Sunbury residents call for more occasional care options following SALC closure
Residents in Sunbury, Victoria are calling for more occasional care options following the closure of the Hume Council’s Sunbury Aquatic and Leisure Centre (SALC) occasional care service in 2020.
Occasional care is an early childhood education and care (ECEC) option which offers parents casual and flexible care for short periods of time or on a sporadic basis, to allow them to attend appointments, support family members, or provide for older children.
The SALC occasional care option also allowed parents an option to do swimming lessons one-on-one with a child while their other child or children were cared for.
Local resident Sarah Davies spoke out on behalf of parents in her community, talking with a journalist from Star Weekly – Sunbury and Macedon Ranges about the issues.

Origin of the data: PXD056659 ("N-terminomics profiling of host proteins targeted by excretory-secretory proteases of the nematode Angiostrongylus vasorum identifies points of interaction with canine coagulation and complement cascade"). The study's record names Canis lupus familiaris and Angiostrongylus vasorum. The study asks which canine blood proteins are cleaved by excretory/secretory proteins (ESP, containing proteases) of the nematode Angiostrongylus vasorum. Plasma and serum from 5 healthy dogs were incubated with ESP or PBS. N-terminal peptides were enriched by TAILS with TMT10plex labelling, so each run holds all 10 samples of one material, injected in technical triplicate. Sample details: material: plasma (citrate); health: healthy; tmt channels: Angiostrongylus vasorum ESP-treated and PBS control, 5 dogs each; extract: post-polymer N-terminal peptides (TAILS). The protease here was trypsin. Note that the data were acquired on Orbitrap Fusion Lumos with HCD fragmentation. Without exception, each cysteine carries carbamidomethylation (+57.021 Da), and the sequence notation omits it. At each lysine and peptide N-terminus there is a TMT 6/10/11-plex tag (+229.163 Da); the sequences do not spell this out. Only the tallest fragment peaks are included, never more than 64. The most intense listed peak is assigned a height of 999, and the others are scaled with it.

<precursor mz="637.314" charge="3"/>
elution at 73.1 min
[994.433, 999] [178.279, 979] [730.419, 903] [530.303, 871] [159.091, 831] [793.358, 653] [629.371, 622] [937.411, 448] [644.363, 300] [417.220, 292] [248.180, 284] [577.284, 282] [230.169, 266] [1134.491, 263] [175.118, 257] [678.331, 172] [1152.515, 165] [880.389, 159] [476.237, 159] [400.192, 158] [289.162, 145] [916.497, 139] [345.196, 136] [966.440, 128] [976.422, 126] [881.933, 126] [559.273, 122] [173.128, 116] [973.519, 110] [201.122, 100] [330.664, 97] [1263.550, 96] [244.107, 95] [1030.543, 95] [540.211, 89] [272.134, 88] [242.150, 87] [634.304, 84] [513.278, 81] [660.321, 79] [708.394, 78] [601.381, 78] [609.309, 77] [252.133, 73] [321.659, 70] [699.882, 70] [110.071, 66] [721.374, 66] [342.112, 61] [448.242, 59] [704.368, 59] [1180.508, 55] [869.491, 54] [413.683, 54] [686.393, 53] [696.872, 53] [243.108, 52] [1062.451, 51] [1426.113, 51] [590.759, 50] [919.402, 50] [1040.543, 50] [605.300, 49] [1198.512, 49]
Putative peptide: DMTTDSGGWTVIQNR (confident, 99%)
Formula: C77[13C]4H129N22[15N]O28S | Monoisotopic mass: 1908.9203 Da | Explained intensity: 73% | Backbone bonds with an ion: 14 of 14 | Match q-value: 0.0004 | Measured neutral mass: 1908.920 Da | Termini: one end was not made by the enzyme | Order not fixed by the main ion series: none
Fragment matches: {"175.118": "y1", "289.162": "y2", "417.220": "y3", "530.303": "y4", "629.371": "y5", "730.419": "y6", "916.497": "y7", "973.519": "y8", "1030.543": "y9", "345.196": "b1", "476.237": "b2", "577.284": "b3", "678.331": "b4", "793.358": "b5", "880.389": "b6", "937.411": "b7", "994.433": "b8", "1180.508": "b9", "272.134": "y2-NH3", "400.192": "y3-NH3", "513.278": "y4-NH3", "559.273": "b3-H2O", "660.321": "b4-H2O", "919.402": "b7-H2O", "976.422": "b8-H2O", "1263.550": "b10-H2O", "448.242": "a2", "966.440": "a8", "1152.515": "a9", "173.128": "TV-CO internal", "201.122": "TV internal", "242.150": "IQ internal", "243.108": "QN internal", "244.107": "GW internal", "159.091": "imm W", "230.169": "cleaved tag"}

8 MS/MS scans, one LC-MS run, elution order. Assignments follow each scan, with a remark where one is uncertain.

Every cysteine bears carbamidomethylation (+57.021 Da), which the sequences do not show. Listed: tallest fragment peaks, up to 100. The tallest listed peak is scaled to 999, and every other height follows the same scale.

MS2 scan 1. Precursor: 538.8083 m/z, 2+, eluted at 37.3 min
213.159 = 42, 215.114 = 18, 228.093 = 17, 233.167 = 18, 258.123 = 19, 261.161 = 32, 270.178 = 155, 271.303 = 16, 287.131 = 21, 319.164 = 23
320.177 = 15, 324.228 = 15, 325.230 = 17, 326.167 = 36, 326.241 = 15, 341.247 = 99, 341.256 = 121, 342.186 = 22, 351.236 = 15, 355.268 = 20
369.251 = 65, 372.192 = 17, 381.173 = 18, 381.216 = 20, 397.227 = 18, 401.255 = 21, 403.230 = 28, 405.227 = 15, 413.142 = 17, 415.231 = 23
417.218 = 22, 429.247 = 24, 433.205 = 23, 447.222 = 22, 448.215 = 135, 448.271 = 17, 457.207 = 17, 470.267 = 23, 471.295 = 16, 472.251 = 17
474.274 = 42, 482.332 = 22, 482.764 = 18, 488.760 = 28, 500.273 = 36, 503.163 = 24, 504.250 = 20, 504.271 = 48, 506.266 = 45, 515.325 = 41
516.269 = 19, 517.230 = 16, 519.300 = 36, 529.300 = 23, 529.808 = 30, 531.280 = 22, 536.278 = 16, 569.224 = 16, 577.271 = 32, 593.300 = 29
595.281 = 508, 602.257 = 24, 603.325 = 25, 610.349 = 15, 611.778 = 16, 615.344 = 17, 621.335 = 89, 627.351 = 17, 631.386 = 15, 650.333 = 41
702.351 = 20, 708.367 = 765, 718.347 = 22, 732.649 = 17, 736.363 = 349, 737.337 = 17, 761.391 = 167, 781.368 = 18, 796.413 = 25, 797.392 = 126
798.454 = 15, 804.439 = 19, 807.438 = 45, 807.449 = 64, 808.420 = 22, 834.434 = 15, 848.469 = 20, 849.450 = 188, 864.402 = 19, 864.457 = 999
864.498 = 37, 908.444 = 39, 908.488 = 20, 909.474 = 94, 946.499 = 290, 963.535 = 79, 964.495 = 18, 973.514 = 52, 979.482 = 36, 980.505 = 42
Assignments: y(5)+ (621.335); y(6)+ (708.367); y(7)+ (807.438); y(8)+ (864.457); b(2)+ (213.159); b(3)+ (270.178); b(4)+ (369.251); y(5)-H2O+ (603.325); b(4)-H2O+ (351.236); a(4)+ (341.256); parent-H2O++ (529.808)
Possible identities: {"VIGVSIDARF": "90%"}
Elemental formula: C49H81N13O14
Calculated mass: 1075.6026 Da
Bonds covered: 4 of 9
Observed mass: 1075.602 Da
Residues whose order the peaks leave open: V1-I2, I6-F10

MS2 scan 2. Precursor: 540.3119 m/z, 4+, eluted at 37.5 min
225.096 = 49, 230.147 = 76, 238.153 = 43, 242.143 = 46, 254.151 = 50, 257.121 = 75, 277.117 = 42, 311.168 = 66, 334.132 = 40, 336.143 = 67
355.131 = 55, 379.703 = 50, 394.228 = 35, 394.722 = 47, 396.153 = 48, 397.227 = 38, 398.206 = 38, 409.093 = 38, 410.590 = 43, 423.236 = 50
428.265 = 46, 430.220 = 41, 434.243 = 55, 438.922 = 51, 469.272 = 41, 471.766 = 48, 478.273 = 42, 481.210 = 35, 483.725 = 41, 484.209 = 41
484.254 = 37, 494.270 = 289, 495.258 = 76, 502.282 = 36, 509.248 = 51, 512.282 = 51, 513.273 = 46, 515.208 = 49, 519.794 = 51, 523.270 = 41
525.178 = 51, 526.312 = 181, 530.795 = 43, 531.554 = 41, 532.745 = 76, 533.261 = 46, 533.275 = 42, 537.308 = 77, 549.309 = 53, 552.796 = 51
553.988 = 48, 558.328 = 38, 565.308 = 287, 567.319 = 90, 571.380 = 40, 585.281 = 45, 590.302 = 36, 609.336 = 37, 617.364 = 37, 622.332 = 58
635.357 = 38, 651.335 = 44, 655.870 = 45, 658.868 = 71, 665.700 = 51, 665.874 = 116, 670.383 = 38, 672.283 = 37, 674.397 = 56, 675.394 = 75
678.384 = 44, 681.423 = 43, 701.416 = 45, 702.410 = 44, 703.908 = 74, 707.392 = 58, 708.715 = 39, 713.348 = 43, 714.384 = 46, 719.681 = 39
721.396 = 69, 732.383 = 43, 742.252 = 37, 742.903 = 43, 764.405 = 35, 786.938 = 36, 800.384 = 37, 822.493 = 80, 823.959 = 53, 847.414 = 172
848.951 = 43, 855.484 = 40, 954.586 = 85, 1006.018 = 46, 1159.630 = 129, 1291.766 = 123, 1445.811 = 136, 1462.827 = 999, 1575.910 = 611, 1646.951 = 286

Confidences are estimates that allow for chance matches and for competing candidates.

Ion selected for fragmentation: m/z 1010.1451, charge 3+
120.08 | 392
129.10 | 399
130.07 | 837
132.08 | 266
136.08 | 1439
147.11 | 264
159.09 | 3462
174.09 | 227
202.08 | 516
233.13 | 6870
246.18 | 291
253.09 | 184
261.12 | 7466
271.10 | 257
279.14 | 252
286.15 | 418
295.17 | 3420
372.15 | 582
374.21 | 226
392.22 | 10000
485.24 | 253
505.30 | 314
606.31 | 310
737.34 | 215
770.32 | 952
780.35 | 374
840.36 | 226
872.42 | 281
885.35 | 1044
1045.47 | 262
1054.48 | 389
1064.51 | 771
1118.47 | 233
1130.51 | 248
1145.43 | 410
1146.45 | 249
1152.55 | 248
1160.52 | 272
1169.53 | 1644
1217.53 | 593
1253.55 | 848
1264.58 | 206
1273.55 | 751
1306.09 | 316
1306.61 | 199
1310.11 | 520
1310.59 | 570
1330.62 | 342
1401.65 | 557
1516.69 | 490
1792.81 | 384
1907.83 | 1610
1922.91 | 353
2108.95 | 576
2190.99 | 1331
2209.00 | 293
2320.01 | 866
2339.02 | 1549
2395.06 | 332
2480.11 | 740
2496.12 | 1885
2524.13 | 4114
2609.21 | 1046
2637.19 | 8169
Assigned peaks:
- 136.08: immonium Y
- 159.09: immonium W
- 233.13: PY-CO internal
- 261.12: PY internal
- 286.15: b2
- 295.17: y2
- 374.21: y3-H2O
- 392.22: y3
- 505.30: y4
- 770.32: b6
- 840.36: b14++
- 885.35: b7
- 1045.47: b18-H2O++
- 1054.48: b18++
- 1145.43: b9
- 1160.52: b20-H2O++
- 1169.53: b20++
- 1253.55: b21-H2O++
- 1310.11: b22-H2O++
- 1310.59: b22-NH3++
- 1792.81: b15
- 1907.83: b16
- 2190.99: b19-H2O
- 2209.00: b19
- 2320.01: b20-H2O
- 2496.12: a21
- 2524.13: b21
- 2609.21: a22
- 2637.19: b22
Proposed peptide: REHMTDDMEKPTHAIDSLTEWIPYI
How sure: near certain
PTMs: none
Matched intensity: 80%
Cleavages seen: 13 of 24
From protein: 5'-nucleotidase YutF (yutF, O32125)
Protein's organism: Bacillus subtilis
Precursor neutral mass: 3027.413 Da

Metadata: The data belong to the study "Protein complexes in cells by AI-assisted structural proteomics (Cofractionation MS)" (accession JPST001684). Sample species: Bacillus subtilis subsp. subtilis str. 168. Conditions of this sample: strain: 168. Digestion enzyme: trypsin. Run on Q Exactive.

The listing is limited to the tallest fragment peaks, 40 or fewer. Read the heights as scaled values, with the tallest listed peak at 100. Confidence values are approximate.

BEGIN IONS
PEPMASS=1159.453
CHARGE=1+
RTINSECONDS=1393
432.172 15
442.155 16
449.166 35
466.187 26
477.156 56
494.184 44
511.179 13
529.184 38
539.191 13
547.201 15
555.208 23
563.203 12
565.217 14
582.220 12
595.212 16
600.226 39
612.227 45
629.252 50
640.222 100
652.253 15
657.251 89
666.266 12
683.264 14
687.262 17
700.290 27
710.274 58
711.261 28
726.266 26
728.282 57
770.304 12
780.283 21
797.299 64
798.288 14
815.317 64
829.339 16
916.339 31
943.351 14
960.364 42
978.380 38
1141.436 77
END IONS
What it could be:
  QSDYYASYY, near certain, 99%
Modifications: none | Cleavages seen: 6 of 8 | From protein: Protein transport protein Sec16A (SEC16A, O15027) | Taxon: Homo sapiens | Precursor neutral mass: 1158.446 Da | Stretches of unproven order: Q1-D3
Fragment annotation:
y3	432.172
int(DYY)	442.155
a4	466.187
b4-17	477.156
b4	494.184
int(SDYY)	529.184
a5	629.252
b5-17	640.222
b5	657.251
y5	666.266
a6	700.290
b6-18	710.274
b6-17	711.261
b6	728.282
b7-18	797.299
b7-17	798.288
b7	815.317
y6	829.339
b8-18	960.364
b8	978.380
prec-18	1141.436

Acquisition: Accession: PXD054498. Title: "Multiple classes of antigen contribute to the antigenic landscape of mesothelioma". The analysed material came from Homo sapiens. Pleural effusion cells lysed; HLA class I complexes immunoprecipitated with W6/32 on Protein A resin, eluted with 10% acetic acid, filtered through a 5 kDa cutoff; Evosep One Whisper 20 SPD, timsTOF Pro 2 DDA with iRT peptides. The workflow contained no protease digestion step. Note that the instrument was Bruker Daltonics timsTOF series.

“Some of these children have missed out on things with COVID-19 and now they’re missing out again with the lack of occasional care,” she said.
“[It can also be hard if] you’re a single parent and you need to attend an appointment that’s not appropriate [for your children] to come to.
“It’s a real shame that they’ve gone from providing for families to hiring this out to a private business. I [didn’t realise] that the council was running a for-profit organisation.”
Responding to Ms Davies’ concerns, a Hume council spokesperson said the decision was made after careful consideration of several factors, including the impact of licensing and regulatory requirements and a significant decline in demand.
Demand for occasional care was already in decline prior to the pandemic, with occupancy in October 2019 falling below 44 per cent, and in February 2020 declining to 26 per cent.
“Long day care [and] occasional child care costs council close to $800,000 per annum. Whilst we receive state and commonwealth rebates, it is still a significant investment,” the spokesperson said.
“Council must regularly prioritise funding of services and infrastructure based on the greatest needs and gaps in providing key services to the Hume community.”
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